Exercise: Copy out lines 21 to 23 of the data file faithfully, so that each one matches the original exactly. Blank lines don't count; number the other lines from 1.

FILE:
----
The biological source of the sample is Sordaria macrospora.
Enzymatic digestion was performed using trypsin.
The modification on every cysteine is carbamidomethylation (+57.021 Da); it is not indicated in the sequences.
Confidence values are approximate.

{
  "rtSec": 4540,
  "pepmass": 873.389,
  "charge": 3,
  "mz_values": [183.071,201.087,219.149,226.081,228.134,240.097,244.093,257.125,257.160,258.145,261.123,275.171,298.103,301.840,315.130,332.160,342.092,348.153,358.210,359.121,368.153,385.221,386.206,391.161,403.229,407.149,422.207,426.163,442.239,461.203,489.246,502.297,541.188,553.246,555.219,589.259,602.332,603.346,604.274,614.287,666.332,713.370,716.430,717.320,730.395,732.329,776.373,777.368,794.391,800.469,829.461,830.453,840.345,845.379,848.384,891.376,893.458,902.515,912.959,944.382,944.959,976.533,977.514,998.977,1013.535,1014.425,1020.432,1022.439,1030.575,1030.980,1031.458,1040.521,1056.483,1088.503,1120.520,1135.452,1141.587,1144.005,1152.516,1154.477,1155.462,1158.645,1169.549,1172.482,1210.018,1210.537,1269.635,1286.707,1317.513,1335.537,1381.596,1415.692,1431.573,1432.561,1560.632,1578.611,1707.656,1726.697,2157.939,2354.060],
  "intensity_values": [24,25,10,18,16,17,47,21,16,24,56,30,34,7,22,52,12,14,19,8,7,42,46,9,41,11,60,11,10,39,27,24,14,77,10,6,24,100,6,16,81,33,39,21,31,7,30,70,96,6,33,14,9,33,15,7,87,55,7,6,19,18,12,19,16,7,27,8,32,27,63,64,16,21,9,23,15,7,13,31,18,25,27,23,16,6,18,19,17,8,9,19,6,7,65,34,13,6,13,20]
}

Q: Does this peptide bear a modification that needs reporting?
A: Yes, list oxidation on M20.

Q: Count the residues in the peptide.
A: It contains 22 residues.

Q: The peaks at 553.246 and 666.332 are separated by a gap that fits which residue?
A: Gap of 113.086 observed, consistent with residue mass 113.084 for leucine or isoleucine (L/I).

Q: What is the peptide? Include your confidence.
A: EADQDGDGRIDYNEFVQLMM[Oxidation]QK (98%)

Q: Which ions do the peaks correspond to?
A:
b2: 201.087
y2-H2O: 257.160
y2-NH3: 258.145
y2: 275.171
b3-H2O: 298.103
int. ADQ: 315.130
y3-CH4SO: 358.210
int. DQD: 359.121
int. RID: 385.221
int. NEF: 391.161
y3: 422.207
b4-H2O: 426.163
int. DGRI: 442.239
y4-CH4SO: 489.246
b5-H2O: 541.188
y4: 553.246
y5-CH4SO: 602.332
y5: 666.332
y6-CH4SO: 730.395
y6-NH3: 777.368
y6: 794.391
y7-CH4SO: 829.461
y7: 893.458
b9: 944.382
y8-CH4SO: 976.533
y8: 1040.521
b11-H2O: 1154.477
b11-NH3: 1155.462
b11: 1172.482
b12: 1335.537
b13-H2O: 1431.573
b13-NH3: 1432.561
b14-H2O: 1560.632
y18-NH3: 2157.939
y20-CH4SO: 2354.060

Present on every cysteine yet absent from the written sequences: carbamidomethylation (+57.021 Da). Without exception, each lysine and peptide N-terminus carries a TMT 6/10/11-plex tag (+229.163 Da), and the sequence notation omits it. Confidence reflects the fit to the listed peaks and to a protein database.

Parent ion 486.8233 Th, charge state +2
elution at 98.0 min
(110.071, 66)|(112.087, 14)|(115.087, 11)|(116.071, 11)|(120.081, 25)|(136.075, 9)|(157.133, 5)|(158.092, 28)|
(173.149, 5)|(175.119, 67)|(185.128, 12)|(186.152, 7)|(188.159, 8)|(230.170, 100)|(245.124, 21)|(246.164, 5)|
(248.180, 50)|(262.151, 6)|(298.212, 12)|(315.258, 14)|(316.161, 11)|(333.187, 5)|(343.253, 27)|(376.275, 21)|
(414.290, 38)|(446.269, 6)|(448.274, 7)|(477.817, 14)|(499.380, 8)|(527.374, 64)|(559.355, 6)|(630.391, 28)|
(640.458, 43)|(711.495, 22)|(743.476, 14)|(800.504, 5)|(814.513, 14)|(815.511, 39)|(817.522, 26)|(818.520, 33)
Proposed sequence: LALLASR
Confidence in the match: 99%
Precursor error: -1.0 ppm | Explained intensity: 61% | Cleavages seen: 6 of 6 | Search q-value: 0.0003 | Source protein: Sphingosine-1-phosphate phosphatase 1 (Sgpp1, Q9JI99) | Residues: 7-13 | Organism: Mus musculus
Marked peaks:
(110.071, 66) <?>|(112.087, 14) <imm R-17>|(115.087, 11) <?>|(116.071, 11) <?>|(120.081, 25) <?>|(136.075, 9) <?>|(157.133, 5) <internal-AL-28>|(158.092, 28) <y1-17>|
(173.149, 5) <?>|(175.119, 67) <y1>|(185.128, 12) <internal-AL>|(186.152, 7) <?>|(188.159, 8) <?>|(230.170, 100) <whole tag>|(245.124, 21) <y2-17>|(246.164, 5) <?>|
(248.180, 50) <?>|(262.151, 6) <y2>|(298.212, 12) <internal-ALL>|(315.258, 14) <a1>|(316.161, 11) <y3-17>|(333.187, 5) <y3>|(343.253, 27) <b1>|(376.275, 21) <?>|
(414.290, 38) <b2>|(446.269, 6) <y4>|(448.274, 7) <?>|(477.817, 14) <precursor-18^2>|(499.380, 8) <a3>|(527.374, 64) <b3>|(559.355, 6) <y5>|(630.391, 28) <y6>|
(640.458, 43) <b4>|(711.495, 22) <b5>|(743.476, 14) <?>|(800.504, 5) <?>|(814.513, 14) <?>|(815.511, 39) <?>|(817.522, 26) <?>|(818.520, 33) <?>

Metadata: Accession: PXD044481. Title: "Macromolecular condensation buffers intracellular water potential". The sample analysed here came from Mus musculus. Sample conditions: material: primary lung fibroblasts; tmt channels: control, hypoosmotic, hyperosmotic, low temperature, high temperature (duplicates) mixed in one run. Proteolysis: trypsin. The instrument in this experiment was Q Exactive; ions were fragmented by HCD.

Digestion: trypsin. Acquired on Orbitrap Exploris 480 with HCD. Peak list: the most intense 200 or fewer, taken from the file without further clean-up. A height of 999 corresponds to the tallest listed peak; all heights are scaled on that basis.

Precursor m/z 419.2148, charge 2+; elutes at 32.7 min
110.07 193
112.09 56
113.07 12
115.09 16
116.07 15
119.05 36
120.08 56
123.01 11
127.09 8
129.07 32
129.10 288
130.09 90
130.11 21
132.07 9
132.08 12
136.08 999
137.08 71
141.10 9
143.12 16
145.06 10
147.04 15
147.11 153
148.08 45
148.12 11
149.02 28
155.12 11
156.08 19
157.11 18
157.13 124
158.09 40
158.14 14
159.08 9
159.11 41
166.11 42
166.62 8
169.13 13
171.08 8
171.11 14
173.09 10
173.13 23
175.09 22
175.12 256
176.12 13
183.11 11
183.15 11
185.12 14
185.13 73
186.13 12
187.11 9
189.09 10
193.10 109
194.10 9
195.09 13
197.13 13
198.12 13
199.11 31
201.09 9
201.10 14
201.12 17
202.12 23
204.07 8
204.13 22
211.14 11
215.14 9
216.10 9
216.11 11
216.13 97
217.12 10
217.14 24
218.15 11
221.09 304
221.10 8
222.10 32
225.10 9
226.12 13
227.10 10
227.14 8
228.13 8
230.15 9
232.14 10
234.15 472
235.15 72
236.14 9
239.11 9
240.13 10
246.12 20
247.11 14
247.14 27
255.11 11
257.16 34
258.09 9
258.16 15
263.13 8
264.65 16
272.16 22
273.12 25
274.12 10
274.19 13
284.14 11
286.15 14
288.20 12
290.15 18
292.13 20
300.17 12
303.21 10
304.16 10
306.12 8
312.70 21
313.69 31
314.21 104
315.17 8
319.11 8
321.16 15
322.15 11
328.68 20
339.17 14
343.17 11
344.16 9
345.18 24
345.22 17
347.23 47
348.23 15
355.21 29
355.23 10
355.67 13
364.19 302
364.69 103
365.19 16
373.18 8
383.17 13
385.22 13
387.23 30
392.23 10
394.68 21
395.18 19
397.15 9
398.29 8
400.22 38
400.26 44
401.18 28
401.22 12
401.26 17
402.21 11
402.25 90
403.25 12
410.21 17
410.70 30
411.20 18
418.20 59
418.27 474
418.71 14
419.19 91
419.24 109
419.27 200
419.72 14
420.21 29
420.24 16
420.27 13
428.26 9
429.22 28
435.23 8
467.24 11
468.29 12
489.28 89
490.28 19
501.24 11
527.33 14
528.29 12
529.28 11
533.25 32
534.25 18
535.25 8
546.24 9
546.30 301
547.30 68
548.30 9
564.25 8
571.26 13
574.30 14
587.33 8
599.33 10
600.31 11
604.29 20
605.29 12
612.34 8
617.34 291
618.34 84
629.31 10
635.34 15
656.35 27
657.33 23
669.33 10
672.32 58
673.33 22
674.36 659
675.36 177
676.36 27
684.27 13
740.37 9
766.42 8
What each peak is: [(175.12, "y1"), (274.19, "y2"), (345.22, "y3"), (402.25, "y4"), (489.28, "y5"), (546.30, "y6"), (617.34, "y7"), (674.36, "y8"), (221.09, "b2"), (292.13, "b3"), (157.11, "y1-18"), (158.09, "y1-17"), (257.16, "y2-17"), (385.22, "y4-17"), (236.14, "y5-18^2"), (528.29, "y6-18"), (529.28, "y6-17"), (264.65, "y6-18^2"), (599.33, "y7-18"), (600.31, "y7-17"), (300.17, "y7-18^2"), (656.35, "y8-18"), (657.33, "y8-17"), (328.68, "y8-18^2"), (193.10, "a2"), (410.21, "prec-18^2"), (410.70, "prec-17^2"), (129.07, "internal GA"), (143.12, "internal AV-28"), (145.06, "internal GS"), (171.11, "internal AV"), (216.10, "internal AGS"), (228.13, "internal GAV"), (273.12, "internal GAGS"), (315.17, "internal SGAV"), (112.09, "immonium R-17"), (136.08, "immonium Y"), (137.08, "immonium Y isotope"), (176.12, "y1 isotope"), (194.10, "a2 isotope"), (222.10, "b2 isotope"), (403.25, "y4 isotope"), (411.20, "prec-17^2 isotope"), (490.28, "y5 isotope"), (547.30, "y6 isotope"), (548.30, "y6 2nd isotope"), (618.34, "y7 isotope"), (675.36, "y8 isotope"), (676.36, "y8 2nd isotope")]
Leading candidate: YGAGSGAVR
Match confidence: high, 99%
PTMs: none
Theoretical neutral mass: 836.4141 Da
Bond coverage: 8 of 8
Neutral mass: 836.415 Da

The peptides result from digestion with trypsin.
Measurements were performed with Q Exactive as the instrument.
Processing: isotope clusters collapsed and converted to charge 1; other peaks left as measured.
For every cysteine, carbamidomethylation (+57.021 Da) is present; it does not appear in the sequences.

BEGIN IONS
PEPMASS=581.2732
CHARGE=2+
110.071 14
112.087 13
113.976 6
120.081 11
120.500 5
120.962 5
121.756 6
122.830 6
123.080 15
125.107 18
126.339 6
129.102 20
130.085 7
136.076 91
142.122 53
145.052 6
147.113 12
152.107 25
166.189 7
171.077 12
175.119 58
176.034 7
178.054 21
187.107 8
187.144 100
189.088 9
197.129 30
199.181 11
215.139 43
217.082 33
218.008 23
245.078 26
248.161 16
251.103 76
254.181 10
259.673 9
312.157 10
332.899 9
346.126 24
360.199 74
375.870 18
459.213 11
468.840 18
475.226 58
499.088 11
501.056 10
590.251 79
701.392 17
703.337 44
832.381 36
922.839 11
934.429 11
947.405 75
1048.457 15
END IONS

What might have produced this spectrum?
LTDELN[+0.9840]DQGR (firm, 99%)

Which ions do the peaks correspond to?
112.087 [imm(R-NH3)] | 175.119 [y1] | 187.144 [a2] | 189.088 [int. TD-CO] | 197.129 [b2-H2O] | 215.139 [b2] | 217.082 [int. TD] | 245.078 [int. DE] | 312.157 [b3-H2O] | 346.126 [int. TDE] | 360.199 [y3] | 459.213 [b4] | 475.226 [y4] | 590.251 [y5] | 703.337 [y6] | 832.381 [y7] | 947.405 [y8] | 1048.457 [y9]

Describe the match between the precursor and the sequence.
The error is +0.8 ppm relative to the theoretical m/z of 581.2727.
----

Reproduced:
A:
b2: 201.087
y2-H2O: 257.160